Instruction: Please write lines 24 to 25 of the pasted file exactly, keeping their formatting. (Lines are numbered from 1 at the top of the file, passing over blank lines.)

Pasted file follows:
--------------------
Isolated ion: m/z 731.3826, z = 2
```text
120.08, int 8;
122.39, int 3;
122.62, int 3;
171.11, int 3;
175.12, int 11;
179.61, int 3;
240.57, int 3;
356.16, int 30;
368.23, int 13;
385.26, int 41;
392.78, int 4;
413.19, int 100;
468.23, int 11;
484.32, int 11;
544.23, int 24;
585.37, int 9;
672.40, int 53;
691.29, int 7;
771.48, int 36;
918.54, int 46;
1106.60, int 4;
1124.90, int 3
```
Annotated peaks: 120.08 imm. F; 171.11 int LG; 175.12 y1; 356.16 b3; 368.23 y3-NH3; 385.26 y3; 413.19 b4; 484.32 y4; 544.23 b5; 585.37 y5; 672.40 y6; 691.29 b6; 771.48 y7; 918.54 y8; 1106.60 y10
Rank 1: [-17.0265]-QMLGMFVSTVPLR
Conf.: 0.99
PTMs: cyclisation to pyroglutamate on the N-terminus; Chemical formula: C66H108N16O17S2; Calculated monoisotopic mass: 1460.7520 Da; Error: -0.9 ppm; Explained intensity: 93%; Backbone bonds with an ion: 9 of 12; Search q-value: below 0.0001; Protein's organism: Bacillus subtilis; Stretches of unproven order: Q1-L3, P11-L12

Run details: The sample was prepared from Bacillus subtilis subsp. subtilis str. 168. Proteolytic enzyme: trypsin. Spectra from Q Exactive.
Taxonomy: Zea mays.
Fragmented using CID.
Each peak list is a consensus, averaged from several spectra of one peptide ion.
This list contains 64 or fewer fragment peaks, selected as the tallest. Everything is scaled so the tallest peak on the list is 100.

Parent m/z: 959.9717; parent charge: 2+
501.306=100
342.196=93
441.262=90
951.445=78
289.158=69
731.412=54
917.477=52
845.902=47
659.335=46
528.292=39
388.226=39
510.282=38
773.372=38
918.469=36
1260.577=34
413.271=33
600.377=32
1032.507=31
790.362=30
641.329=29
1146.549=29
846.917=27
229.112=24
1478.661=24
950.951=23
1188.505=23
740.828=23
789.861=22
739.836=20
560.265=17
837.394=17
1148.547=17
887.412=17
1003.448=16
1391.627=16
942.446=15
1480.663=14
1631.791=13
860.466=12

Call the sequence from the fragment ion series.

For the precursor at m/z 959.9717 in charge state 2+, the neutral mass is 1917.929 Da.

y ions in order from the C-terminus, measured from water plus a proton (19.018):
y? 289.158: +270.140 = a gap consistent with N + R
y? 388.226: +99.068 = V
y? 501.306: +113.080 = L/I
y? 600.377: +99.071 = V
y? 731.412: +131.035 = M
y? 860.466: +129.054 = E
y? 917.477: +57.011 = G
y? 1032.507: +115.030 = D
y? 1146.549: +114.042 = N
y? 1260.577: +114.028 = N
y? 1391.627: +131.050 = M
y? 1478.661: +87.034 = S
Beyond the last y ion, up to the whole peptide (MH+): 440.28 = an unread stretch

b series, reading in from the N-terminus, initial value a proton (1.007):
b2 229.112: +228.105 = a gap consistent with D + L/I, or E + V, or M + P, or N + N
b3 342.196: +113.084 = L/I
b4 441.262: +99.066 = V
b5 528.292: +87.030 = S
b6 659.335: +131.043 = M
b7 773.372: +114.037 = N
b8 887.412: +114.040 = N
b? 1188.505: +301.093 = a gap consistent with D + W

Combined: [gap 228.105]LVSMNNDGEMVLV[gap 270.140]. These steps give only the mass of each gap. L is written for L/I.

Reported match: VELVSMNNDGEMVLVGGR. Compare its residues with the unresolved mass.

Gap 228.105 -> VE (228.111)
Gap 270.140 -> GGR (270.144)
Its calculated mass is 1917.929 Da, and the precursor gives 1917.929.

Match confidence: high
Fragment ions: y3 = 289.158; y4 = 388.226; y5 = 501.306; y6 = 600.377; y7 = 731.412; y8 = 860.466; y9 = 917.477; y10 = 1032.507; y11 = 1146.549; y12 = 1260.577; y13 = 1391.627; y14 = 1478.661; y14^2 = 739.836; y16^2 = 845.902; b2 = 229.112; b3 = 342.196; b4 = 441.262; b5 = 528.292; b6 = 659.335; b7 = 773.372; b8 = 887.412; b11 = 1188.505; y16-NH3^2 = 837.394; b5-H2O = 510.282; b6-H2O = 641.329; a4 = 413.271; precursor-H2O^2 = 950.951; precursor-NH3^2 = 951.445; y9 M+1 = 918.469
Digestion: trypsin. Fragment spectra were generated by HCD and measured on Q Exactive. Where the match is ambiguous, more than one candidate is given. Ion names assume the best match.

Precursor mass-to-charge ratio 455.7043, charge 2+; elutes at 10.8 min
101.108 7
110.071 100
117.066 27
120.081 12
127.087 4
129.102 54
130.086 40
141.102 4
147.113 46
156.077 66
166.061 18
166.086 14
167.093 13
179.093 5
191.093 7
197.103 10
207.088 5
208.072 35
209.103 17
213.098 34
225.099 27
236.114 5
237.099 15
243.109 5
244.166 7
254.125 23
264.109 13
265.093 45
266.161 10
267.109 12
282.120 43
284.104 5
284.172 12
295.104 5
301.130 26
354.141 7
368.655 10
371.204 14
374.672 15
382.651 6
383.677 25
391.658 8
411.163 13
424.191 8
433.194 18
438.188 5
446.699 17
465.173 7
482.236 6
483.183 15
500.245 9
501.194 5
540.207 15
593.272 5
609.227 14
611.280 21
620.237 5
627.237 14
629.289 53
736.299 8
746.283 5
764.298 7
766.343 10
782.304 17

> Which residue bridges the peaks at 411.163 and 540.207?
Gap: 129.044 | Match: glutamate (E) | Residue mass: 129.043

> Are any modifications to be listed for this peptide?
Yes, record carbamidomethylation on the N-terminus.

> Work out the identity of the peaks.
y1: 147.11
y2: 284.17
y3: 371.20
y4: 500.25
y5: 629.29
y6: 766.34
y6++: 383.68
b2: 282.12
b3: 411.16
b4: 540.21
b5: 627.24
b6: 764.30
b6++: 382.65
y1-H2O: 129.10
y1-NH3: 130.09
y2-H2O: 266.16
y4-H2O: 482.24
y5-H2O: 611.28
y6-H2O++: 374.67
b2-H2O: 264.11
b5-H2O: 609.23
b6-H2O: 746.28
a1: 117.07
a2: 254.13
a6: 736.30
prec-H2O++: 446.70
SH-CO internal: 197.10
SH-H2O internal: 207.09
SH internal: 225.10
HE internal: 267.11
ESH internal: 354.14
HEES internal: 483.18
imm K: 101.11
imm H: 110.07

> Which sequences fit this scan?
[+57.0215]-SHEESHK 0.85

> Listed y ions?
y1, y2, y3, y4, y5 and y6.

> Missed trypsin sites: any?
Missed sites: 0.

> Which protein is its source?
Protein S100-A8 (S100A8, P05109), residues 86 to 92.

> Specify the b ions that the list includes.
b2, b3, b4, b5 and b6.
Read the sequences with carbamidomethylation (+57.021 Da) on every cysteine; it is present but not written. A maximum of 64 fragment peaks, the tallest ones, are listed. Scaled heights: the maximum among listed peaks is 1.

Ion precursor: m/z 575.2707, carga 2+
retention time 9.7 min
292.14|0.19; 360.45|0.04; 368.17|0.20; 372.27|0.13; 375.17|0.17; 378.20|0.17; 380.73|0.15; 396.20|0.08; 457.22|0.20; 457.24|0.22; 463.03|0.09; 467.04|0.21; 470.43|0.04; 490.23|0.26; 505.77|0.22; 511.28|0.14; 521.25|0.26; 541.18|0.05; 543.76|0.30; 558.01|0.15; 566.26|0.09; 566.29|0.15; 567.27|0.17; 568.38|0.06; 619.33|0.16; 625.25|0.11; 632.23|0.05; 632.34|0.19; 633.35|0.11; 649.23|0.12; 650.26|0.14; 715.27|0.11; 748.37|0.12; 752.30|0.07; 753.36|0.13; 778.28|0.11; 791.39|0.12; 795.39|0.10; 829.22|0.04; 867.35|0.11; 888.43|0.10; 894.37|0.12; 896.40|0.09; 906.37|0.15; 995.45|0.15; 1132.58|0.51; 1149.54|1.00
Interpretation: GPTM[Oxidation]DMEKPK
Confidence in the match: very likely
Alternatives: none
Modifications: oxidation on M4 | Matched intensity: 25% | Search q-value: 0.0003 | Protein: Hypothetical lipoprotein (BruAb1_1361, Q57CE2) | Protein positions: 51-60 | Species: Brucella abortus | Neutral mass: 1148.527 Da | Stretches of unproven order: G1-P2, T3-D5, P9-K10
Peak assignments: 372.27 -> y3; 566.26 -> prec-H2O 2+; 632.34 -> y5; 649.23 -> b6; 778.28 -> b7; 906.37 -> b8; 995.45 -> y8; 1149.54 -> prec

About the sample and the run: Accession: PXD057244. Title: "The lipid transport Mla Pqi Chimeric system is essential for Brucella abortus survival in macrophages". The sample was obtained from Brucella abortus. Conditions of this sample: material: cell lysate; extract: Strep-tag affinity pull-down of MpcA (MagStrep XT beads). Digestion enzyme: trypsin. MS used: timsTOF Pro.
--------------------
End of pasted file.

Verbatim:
1124.90, int 3
```